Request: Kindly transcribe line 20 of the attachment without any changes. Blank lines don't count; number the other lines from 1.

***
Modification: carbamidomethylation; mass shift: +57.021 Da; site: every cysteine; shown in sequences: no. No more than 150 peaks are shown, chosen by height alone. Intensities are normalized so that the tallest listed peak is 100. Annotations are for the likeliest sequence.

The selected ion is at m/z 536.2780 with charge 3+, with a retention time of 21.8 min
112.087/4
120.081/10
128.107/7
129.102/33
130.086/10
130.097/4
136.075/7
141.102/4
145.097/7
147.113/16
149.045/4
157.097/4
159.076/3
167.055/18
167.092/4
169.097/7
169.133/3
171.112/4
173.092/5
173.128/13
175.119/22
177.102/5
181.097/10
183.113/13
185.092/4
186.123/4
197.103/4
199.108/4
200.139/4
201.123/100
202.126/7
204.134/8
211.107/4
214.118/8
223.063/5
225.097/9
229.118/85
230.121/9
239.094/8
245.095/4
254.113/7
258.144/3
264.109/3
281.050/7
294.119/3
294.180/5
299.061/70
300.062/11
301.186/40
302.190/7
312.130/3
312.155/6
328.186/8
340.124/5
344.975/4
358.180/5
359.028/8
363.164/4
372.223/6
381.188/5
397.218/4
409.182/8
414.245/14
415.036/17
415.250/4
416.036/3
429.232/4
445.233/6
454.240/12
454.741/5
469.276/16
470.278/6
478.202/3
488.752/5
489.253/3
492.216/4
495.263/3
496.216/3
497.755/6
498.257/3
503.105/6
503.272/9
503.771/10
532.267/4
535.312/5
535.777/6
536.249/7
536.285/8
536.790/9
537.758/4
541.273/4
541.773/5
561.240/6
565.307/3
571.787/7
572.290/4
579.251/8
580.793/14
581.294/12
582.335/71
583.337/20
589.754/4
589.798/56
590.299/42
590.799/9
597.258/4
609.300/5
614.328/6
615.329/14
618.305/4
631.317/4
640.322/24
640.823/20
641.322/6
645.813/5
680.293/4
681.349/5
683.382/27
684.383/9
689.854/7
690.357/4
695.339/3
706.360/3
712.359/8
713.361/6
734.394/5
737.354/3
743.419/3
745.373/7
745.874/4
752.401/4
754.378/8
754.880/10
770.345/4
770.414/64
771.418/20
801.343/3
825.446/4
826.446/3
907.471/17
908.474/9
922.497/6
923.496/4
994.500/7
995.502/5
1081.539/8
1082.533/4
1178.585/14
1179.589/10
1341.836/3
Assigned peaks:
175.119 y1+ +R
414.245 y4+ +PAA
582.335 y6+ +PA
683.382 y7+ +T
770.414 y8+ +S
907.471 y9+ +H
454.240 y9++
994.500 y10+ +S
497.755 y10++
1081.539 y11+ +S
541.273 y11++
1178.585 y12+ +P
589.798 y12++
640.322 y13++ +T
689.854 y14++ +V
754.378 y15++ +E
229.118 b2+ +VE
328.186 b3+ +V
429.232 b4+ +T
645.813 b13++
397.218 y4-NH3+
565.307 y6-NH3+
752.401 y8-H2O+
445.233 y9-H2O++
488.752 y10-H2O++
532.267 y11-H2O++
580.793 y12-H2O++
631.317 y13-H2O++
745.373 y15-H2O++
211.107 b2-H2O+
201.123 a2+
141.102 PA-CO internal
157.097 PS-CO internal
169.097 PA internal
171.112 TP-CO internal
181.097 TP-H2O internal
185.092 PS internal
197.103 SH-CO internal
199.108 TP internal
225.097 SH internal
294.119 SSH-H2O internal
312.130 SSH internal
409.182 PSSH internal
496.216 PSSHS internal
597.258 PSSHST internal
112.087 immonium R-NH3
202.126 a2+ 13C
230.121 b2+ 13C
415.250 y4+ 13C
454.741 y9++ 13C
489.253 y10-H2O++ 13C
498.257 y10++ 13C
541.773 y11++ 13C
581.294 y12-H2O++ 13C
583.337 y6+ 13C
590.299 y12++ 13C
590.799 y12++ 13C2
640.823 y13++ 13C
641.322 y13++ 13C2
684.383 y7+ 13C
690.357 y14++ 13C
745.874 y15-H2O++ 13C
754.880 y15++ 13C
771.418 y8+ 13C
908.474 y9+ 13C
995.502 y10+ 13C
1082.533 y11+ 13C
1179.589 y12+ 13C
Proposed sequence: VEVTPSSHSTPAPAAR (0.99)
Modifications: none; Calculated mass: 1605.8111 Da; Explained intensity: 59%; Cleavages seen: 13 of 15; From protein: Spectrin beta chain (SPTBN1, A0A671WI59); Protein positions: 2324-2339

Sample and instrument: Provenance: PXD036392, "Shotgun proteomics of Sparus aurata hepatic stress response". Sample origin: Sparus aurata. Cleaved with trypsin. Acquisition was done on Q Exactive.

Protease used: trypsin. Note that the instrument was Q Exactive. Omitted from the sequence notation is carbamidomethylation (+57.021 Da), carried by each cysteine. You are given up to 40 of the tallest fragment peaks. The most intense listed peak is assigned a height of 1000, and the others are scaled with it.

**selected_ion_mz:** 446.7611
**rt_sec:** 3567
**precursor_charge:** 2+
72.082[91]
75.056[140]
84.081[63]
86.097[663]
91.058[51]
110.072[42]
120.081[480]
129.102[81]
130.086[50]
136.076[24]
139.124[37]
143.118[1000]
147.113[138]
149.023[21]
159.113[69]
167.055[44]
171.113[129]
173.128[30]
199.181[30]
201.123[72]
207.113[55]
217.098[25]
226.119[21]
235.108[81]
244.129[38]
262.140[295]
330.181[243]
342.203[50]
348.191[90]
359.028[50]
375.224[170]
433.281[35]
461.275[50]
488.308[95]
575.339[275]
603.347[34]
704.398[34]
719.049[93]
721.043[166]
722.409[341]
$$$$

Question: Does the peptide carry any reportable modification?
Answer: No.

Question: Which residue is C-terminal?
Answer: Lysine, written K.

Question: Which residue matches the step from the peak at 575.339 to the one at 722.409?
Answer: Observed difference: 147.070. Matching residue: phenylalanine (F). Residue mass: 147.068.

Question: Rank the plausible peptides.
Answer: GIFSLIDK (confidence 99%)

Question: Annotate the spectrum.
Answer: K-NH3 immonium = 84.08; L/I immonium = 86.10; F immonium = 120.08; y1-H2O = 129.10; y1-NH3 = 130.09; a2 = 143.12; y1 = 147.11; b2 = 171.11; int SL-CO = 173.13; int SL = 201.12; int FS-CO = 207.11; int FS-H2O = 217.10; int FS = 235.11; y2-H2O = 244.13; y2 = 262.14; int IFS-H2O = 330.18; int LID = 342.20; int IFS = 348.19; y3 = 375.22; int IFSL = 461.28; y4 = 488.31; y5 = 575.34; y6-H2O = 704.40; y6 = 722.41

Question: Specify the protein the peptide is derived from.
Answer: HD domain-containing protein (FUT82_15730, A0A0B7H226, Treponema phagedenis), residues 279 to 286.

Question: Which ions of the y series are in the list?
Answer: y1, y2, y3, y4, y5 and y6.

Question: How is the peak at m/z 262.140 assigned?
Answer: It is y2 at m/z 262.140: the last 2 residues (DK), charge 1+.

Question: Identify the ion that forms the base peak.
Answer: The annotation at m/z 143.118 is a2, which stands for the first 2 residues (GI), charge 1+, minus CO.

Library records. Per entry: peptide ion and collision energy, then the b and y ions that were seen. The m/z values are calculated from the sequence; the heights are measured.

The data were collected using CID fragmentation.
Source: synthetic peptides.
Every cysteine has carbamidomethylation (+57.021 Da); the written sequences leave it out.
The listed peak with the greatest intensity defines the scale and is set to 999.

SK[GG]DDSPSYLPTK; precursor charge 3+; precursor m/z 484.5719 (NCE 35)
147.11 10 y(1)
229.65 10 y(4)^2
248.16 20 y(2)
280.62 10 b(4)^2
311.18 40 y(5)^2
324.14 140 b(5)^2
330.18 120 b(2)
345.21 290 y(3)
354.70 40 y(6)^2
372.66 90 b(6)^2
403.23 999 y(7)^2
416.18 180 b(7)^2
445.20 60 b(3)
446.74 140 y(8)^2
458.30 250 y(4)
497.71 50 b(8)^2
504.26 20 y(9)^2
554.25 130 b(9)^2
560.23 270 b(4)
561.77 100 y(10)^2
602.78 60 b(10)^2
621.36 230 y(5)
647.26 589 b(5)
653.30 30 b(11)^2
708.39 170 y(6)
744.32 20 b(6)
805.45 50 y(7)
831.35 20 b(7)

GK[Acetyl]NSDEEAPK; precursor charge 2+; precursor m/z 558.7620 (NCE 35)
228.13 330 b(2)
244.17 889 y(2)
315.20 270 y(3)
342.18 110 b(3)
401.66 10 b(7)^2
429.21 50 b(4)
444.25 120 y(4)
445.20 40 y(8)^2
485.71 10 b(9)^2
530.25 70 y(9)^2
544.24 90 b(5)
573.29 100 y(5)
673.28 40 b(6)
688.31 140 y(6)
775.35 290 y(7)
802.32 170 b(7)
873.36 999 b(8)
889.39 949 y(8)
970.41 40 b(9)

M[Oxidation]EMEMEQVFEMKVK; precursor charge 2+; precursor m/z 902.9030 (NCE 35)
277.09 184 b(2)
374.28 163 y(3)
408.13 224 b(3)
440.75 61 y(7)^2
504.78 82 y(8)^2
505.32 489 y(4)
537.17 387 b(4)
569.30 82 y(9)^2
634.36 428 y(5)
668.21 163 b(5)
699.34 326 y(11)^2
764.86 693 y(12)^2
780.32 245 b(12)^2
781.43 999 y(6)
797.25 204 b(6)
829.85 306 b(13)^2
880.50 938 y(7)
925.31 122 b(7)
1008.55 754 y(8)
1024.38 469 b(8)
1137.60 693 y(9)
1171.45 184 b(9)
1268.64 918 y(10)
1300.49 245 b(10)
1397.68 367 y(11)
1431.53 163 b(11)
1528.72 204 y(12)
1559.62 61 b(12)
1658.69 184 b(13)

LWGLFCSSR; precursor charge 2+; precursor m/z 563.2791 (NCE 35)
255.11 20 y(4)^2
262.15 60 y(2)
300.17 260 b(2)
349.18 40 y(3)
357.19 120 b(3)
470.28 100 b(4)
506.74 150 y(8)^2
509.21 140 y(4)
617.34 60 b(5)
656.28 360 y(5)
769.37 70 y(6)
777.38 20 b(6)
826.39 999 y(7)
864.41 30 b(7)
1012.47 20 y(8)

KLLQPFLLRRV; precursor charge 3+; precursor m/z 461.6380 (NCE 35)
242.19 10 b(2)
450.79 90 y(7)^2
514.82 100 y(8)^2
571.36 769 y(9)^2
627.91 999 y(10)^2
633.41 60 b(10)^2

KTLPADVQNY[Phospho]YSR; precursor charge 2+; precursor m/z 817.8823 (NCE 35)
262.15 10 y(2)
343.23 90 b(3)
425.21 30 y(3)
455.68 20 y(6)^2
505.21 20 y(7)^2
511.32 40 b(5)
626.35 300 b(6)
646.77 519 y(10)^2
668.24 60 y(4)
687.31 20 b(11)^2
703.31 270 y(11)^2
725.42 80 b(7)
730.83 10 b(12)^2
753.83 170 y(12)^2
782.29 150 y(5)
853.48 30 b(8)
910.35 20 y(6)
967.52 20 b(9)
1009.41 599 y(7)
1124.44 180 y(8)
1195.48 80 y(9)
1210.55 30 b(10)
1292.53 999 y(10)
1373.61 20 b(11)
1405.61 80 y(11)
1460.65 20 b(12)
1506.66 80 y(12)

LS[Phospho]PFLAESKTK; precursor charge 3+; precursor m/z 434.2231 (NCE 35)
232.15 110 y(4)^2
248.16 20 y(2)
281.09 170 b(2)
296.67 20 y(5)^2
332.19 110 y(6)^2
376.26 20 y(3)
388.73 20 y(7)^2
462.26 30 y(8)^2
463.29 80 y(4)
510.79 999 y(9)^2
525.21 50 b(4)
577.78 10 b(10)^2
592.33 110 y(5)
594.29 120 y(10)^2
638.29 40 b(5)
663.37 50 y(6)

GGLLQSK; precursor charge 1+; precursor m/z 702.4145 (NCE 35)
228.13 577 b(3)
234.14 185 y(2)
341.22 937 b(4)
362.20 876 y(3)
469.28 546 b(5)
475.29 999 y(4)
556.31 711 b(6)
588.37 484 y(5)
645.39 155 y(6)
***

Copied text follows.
171.112/4